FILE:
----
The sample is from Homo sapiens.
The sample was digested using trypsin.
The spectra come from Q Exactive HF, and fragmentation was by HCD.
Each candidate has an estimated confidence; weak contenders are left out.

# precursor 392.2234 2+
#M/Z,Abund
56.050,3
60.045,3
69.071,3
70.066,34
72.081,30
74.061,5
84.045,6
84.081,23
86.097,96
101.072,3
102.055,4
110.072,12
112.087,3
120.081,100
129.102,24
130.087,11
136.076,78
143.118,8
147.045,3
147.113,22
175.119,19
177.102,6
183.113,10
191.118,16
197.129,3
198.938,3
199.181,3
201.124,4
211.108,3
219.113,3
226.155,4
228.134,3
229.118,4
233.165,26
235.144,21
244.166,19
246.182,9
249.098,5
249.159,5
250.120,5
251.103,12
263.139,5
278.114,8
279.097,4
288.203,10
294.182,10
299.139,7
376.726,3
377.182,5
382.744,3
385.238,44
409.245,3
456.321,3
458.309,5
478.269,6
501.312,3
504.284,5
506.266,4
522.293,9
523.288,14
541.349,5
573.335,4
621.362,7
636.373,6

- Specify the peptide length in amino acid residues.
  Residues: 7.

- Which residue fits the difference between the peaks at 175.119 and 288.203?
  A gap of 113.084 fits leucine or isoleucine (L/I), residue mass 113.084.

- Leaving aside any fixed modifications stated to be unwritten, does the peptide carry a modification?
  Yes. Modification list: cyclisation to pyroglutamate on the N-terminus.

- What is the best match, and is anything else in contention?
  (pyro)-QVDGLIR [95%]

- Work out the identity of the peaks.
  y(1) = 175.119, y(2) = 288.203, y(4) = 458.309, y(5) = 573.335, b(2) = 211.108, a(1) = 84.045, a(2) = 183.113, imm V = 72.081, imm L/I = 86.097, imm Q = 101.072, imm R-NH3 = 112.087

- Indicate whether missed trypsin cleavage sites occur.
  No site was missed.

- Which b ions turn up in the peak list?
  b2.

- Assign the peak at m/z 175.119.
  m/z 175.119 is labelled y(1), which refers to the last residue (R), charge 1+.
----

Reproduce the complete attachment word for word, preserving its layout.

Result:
The sample is from Homo sapiens.
The sample was digested using trypsin.
The spectra come from Q Exactive HF, and fragmentation was by HCD.
Each candidate has an estimated confidence; weak contenders are left out.

# precursor 392.2234 2+
#M/Z,Abund
56.050,3
60.045,3
69.071,3
70.066,34
72.081,30
74.061,5
84.045,6
84.081,23
86.097,96
101.072,3
102.055,4
110.072,12
112.087,3
120.081,100
129.102,24
130.087,11
136.076,78
143.118,8
147.045,3
147.113,22
175.119,19
177.102,6
183.113,10
191.118,16
197.129,3
198.938,3
199.181,3
201.124,4
211.108,3
219.113,3
226.155,4
228.134,3
229.118,4
233.165,26
235.144,21
244.166,19
246.182,9
249.098,5
249.159,5
250.120,5
251.103,12
263.139,5
278.114,8
279.097,4
288.203,10
294.182,10
299.139,7
376.726,3
377.182,5
382.744,3
385.238,44
409.245,3
456.321,3
458.309,5
478.269,6
501.312,3
504.284,5
506.266,4
522.293,9
523.288,14
541.349,5
573.335,4
621.362,7
636.373,6

- Specify the peptide length in amino acid residues.
  Residues: 7.

- Which residue fits the difference between the peaks at 175.119 and 288.203?
  A gap of 113.084 fits leucine or isoleucine (L/I), residue mass 113.084.

- Leaving aside any fixed modifications stated to be unwritten, does the peptide carry a modification?
  Yes. Modification list: cyclisation to pyroglutamate on the N-terminus.

- What is the best match, and is anything else in contention?
  (pyro)-QVDGLIR [95%]

- Work out the identity of the peaks.
  y(1) = 175.119, y(2) = 288.203, y(4) = 458.309, y(5) = 573.335, b(2) = 211.108, a(1) = 84.045, a(2) = 183.113, imm V = 72.081, imm L/I = 86.097, imm Q = 101.072, imm R-NH3 = 112.087

- Indicate whether missed trypsin cleavage sites occur.
  No site was missed.

- Which b ions turn up in the peak list?
  b2.

- Assign the peak at m/z 175.119.
  m/z 175.119 is labelled y(1), which refers to the last residue (R), charge 1+.